I started with a Colormunki and upgraded to an i1 within a year. Thought I would only be calibrating a monitor, but then along came re-linearizing files…

Next, get comfortable with this website:
I know it is US, but there is probably a Canadian equivalent. You are looking for a “PA” class monitor
Unfortunately you just missed NEC’s practically give away on refurbished monitors. They upgraded to a 4k photo monitor and had prices of less than $500 (if my memory is correct) on the older models in 27" versions. BUT, I believe the NEC monitors combined with a good calibration tool is the single best investment I’ve made in my Lightroom. It saves lots of time/$$ with the ability to softproof images. This is one area, I would encourage you to shell out the bucks. This was also a GREAT help in scanning negatives. The NEC monitor is so far superior to the monitor on the laptop I was using to scan negatives. I had to go back and re-scan some LF negatives once I got the new monitor calibrated and could actually SEE what the scans looked like.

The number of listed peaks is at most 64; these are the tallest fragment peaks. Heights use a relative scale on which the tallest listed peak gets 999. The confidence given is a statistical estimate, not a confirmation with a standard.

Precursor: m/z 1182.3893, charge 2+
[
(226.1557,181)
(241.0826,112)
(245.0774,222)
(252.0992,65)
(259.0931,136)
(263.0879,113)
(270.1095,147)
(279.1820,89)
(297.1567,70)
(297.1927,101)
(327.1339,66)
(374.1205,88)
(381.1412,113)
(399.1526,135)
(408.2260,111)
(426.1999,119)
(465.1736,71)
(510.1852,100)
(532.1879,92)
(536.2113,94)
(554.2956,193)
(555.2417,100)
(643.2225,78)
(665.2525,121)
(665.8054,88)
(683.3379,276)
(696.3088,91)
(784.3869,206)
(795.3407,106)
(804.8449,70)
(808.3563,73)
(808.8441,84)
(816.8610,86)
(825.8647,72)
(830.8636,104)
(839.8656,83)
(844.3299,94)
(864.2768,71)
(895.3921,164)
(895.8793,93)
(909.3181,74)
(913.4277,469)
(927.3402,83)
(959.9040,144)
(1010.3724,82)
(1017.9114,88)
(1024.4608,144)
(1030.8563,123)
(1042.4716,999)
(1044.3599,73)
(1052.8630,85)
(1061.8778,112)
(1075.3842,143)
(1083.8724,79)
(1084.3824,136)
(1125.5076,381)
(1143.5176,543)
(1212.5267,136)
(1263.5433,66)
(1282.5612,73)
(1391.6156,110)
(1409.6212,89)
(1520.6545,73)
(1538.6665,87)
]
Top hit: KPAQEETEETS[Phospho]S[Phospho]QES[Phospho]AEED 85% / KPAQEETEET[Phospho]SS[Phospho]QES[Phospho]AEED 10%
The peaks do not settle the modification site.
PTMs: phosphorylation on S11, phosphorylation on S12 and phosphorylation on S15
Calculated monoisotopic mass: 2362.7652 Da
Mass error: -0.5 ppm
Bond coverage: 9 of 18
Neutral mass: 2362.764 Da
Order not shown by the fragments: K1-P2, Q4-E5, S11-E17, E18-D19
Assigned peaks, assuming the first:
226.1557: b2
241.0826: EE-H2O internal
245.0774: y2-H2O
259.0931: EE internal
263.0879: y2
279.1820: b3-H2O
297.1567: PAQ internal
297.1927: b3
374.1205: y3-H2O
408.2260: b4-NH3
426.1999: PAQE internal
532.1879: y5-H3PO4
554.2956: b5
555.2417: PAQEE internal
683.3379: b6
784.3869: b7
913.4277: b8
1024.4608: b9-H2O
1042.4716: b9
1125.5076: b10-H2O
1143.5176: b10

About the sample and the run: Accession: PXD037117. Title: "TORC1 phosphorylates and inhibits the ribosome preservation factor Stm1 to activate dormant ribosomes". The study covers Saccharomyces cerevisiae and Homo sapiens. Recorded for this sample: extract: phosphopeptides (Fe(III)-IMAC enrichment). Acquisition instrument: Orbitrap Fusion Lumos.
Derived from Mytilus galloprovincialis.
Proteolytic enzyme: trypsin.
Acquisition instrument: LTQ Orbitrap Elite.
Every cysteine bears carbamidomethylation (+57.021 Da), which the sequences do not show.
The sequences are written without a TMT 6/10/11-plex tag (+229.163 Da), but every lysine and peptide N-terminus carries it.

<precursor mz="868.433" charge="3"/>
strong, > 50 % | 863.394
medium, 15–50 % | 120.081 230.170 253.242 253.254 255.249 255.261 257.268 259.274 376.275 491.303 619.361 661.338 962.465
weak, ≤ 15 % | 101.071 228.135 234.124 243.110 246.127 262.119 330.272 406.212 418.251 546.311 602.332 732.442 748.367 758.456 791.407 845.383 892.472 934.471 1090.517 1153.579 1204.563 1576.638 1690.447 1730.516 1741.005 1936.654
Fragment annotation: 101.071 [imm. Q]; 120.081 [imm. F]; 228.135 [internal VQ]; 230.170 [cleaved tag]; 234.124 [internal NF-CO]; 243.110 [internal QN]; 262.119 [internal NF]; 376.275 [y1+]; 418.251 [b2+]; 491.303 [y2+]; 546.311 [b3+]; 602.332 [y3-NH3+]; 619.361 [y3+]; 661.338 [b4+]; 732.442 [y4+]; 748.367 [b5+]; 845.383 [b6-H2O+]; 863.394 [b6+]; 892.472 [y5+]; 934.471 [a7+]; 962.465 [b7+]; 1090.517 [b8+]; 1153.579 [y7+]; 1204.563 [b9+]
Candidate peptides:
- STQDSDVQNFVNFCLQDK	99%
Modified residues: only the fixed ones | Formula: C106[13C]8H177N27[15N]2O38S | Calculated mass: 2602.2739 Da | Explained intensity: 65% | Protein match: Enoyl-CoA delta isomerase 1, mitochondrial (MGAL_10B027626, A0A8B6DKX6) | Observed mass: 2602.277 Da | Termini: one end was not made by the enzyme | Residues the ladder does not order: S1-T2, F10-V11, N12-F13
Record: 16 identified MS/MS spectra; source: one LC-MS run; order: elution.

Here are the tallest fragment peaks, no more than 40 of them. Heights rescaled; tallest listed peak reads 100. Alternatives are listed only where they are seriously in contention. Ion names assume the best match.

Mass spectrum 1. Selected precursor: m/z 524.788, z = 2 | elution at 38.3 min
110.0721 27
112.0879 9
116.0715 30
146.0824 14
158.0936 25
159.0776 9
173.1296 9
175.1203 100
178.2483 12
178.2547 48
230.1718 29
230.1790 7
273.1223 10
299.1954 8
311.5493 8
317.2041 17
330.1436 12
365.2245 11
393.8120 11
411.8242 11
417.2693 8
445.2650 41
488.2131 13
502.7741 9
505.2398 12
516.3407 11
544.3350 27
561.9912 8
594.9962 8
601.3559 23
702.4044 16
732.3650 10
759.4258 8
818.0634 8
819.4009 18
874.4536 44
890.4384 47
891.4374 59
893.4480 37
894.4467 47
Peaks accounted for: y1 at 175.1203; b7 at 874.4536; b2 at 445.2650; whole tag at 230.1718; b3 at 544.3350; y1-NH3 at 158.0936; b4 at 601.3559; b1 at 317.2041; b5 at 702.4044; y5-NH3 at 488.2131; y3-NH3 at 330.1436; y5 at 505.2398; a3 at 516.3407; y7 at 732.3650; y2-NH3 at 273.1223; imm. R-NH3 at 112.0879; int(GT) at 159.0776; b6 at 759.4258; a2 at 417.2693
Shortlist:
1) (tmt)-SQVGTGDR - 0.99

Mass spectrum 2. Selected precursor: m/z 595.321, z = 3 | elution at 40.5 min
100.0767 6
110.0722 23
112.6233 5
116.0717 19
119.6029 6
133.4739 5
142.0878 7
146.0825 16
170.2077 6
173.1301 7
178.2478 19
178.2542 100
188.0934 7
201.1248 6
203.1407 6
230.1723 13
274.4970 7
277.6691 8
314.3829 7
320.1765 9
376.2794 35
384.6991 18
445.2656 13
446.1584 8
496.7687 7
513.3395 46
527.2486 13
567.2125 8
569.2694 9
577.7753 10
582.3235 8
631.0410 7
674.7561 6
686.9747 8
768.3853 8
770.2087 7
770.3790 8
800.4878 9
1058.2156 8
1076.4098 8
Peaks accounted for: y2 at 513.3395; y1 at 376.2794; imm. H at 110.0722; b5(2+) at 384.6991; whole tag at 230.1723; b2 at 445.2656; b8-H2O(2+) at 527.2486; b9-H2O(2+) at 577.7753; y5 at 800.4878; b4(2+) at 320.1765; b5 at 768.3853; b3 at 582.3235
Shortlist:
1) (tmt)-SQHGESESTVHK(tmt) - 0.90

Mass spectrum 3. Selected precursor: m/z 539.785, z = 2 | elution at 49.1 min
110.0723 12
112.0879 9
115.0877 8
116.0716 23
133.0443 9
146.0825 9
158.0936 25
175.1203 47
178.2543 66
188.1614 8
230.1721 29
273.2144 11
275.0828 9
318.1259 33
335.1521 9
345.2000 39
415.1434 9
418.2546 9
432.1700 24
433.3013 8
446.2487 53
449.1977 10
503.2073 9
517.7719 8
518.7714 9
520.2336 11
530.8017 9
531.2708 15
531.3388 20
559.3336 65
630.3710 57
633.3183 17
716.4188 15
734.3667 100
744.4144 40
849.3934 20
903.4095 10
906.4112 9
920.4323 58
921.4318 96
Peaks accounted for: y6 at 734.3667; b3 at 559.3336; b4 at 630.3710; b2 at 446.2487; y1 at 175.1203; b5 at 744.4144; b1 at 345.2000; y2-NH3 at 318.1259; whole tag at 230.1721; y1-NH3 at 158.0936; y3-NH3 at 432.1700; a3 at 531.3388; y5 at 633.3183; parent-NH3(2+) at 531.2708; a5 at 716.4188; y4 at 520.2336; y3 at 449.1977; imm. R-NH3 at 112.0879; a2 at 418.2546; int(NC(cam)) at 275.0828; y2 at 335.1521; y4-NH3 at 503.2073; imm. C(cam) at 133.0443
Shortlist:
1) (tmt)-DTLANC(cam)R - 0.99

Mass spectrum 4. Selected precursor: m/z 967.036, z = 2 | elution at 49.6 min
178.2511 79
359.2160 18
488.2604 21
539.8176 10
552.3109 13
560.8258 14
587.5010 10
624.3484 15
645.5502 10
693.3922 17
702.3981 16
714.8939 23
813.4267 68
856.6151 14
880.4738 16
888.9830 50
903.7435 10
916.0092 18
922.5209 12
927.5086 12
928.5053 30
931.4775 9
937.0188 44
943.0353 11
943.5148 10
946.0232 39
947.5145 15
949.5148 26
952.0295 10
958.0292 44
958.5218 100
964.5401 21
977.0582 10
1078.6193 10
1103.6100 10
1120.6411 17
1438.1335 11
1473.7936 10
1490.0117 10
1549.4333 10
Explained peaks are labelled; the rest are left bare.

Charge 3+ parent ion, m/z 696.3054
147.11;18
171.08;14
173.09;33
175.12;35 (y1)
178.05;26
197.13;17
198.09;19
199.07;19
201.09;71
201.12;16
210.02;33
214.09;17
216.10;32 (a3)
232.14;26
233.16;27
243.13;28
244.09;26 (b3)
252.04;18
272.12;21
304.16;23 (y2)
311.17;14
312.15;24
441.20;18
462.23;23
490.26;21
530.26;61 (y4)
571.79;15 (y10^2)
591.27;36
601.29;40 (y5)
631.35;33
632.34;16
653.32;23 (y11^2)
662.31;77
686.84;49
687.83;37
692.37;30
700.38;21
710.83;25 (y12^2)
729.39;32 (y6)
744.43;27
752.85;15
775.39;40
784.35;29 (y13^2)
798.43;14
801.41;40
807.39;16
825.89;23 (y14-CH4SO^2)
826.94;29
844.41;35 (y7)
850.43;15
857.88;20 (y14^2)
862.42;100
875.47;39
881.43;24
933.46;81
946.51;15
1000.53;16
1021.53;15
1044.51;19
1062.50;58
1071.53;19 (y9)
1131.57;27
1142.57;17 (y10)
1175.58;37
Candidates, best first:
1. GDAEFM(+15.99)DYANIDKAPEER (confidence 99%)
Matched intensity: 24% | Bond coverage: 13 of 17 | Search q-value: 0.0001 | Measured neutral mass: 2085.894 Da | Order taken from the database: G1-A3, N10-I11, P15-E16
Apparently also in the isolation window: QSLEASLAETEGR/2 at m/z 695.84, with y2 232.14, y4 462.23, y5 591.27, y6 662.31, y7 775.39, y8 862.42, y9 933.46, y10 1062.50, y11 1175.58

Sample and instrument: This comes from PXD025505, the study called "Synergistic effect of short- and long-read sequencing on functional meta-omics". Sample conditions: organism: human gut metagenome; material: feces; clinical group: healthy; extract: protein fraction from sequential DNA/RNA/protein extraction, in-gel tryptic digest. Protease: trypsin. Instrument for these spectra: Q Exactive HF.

You will need to also purchase a $200 software item, Spectraview to allow the monitor to be calibrated :frowning:

I know you have lots to think about, but thought I would share my 2 cents…

Best wishes,

Thanks John,

It’s true that, if I wanted to make money doing this, I should invest in a better display. The display I have is much better than the typical laptop displays, but is still a far cry from the NEC’s you mention. Still I have to strain to see any significant difference between my prints and proofs on my Samsung. The only colour in question are the pinks/reds. They don’t reproduce well on screen or print, but probably it’s the screen and camera calibration. I had had more trouble with shadow detail, and that turned out to be a colour profile. Even though I’ve read in the past that you can use Epson profiles for Cone’s K3V inks, I was losing deep shadow detail. As soon as I used Jon’s profile for Epson glossy, all was good again.

Were you using Colormunki Display before? I’m the same, when I started I thought I’d only be calibrating my monitor. Now I do have the desire to calibrate papers. I just don’t have the money for an i1. If I ever do switch to making money off of prints, I’d probably upgrade, but I don’t forsee doing that. I’m a highschool teacher, I don’t even have the time to print off our family pictures, let alone someone elses!


[deleted post]]

What John is saying is spelt out in more detail in Mike Johnston’s famous “Letter to George”. [Note that this was originally written and posted many years ago, when the D700 was top of the Nikon tree. The equivalent now would probably be the D810.]